According to the Active Minds website, “With over 400 student-led chapters across North America, Active Minds is the only organization working to utilize the student voice to change the conversation about mental health on college campuses.”   

Paris Coleman hosted the rally, which featured testimony from individuals affected by mental illnesses, along with poetry readings and a hip-hop concert.

Jill Waters, who works with Bradford Health Services, gave her testimony on how mental illness affected her family; her brother fell victim to drug addiction and was diagnosed with depression.

Waters focused on the emergency consultation service that Bradford Health Services provides. During emergency consultations, the Bradford staff will offer their services to both patients and their family.

“Mental illness is something that no one wants to deal with. We’re here because we want to help the patient and their family,” she said.

After reading his poem “Beauty,” Carlus Houston spoke about the dangers of eating disorders. Houston is an outreach associate for Veritas Collaborative, which is a specialty hospital that offers treatment for individuals suffering from eating disorders.

He said that people who suffer from an eating disorder have a 31 percent higher mortality rate than people who suffer from other mental illnesses. Veritas has facilities in Durham, N.C. and Richmond, Va. Houston announced at the rally that Veritas has been approved to open a new 50-bed hospital in Atlanta, Ga.

Lindsey Baucom, president of the Jacksonville chapter of the National Alliance on Mental Illness, spoke about the work she does. NAMI is a grassroots mental health awareness organization.

They offer education, support, information, and advocacy services. Baucom said that NAMI holds meetings every second Tuesday of each month.

The meetings are held at KL Brown Funeral Home in the community room from 6-7 p.m. Everyone is welcome to attend. NAMI has various speakers who talk about various disorders, services offered and facilities around the area.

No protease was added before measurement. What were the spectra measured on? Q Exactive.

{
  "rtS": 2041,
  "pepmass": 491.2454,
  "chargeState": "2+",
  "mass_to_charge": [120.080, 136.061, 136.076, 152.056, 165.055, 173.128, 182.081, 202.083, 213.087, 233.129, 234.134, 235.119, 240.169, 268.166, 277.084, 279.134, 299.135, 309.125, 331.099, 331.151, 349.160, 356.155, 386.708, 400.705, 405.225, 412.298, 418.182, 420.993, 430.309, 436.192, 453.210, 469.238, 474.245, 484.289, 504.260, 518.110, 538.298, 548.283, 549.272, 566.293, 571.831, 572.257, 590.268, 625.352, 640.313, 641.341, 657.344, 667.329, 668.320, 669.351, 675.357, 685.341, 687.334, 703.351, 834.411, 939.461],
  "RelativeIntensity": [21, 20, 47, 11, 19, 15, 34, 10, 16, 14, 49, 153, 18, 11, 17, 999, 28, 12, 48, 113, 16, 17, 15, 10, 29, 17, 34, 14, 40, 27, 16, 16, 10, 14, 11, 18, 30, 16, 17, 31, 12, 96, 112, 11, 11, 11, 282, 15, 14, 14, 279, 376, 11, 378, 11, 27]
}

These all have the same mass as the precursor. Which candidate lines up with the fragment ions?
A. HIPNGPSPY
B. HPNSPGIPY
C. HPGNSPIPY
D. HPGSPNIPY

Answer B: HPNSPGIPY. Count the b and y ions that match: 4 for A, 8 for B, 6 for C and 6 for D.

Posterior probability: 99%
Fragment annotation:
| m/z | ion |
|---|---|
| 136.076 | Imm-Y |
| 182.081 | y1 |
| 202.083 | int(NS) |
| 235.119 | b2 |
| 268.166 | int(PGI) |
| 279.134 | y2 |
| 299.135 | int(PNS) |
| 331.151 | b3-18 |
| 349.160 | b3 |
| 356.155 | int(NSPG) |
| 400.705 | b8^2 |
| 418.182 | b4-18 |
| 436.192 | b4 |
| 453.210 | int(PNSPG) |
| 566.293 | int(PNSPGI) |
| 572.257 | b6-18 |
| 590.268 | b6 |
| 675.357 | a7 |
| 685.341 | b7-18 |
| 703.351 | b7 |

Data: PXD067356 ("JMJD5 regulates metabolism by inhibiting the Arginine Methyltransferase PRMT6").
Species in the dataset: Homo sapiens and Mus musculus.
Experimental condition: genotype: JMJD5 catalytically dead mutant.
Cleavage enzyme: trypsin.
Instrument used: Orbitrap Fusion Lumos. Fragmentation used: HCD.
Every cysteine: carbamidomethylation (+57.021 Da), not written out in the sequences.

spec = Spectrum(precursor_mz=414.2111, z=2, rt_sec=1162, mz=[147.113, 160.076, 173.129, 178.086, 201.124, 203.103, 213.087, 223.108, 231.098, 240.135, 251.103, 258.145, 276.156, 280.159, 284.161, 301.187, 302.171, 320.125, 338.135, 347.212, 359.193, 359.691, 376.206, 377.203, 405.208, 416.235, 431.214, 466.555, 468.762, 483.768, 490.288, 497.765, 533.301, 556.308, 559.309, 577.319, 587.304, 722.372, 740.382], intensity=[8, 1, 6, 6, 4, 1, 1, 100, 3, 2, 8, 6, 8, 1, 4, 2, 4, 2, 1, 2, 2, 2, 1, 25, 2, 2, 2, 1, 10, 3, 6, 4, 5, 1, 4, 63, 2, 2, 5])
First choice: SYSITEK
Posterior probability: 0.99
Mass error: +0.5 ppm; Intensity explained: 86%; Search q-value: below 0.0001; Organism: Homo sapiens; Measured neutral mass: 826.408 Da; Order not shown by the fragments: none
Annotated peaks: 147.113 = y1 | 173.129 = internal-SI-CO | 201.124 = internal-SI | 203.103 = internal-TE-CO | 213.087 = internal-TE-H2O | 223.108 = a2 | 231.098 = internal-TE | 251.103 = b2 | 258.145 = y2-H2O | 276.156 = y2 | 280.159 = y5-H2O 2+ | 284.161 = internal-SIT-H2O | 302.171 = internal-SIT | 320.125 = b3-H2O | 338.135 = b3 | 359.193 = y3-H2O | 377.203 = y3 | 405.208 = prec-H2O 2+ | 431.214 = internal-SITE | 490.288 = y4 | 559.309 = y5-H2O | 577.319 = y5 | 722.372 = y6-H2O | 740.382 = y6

Lori Speakman
Staff Reporter

Jerrett Phillips emphasizes student relations, interactions

“I wanted to be able to look at your face and see that I have helped you achieve something that alone you couldn’t do,” said Jerrett Phillips, a candidate for the position of vice president of enrollment management, at an open forum event Monday in the Houston Cole Library.

Jerrett Phillips is the current Director of Enrollment at Northeastern State University, a title that he takes pride in.

Phillips has been working in higher education for 16 years since leaving a law enforcement job. Phillips said that law enforcement changed him, and that he started to view the world in a negative way.

When asked about an experience that he was most proud of while working in higher education, Jerrett Phillips thought back to his first year at Northeastern State University. A young girl came to him crying because she felt as though she had no support in her decision to go to college.

Phillips empathized with the girl by letting her know that he once felt the same pressure. He said he hopes to bring that “level of care, compassion, and honesty” to JSU.

Phillips talked about how the girl approached him at her graduation. She did not expect him to remember her, but thanked him for his compassion on her first day.

This is something Phillips says he will never forget. He explained how his experience working in higher education and his ability to build relationships qualifies him for the position.

One of the lessons that Phillips learned when first starting out in his career was the importance of trust in enrolling students. Phillips had just started at Bacone College in Oklahoma.

The college was affiliated with the American Indian tribes and had recently taken a new turn to rebrand their college. People were confronting him on the reservation saying that the college had failed their students. Phillips learned that it takes years and plenty of small honorable gestures to gain that trust in enrollment.

This trust is something that he says the college still has not gained back. He said that this is the reason he is researching JSU and interacting with the faculty as well as the students.

Phillips also talked about what he considers most important in enrollment. He said that enrollment management is about recruitment, retention and graduation.

Phillips said that he intends to tell JSU’s story and create a legacy. He also focuses on making connections with faculty and students.

He noted how important it is to get to know the community. He ended the forum with the final statement “I think JSU is great fit for me and I hope to make a huge, incredible difference.”

Lori Speakman
Staff Reporter